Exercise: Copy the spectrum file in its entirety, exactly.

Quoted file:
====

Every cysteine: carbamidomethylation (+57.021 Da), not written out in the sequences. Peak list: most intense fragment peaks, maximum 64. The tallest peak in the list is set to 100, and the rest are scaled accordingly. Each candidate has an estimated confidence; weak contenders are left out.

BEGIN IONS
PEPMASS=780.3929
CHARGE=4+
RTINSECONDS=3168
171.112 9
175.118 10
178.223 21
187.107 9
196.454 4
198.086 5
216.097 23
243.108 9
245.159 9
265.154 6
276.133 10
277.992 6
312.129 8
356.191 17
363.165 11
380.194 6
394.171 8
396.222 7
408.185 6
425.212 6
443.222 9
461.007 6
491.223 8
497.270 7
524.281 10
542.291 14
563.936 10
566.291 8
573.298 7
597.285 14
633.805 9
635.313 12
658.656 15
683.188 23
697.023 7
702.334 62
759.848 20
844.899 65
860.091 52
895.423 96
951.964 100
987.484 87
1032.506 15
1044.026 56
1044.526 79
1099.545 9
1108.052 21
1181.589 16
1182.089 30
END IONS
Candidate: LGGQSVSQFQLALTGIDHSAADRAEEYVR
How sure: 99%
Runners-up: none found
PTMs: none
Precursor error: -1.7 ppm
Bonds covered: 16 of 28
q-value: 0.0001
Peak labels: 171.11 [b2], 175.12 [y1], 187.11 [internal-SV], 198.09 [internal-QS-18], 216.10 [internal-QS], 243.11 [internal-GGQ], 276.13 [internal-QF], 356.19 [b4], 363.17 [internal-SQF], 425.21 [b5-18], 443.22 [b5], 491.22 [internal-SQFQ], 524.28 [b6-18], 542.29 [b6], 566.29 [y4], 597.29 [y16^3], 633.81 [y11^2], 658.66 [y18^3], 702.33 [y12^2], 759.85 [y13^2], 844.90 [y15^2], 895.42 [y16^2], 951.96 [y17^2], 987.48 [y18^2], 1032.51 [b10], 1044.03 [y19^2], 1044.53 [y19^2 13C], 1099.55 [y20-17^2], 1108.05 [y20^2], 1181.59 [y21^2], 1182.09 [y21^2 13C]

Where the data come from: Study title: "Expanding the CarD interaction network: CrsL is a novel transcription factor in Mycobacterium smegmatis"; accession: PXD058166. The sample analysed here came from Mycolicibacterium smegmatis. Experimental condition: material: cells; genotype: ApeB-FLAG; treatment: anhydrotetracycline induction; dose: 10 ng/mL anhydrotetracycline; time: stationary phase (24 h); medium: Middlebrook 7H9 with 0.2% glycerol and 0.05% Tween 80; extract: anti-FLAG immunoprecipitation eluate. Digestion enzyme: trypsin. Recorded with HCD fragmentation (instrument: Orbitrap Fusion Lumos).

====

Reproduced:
Every cysteine: carbamidomethylation (+57.021 Da), not written out in the sequences. Peak list: most intense fragment peaks, maximum 64. The tallest peak in the list is set to 100, and the rest are scaled accordingly. Each candidate has an estimated confidence; weak contenders are left out.

BEGIN IONS
PEPMASS=780.3929
CHARGE=4+
RTINSECONDS=3168
171.112 9
175.118 10
178.223 21
187.107 9
196.454 4
198.086 5
216.097 23
243.108 9
245.159 9
265.154 6
276.133 10
277.992 6
312.129 8
356.191 17
363.165 11
380.194 6
394.171 8
396.222 7
408.185 6
425.212 6
443.222 9
461.007 6
491.223 8
497.270 7
524.281 10
542.291 14
563.936 10
566.291 8
573.298 7
597.285 14
633.805 9
635.313 12
658.656 15
683.188 23
697.023 7
702.334 62
759.848 20
844.899 65
860.091 52
895.423 96
951.964 100
987.484 87
1032.506 15
1044.026 56
1044.526 79
1099.545 9
1108.052 21
1181.589 16
1182.089 30
END IONS
Candidate: LGGQSVSQFQLALTGIDHSAADRAEEYVR
How sure: 99%
Runners-up: none found
PTMs: none
Precursor error: -1.7 ppm
Bonds covered: 16 of 28
q-value: 0.0001
Peak labels: 171.11 [b2], 175.12 [y1], 187.11 [internal-SV], 198.09 [internal-QS-18], 216.10 [internal-QS], 243.11 [internal-GGQ], 276.13 [internal-QF], 356.19 [b4], 363.17 [internal-SQF], 425.21 [b5-18], 443.22 [b5], 491.22 [internal-SQFQ], 524.28 [b6-18], 542.29 [b6], 566.29 [y4], 597.29 [y16^3], 633.81 [y11^2], 658.66 [y18^3], 702.33 [y12^2], 759.85 [y13^2], 844.90 [y15^2], 895.42 [y16^2], 951.96 [y17^2], 987.48 [y18^2], 1032.51 [b10], 1044.03 [y19^2], 1044.53 [y19^2 13C], 1099.55 [y20-17^2], 1108.05 [y20^2], 1181.59 [y21^2], 1182.09 [y21^2 13C]

Where the data come from: Study title: "Expanding the CarD interaction network: CrsL is a novel transcription factor in Mycobacterium smegmatis"; accession: PXD058166. The sample analysed here came from Mycolicibacterium smegmatis. Experimental condition: material: cells; genotype: ApeB-FLAG; treatment: anhydrotetracycline induction; dose: 10 ng/mL anhydrotetracycline; time: stationary phase (24 h); medium: Middlebrook 7H9 with 0.2% glycerol and 0.05% Tween 80; extract: anti-FLAG immunoprecipitation eluate. Digestion enzyme: trypsin. Recorded with HCD fragmentation (instrument: Orbitrap Fusion Lumos).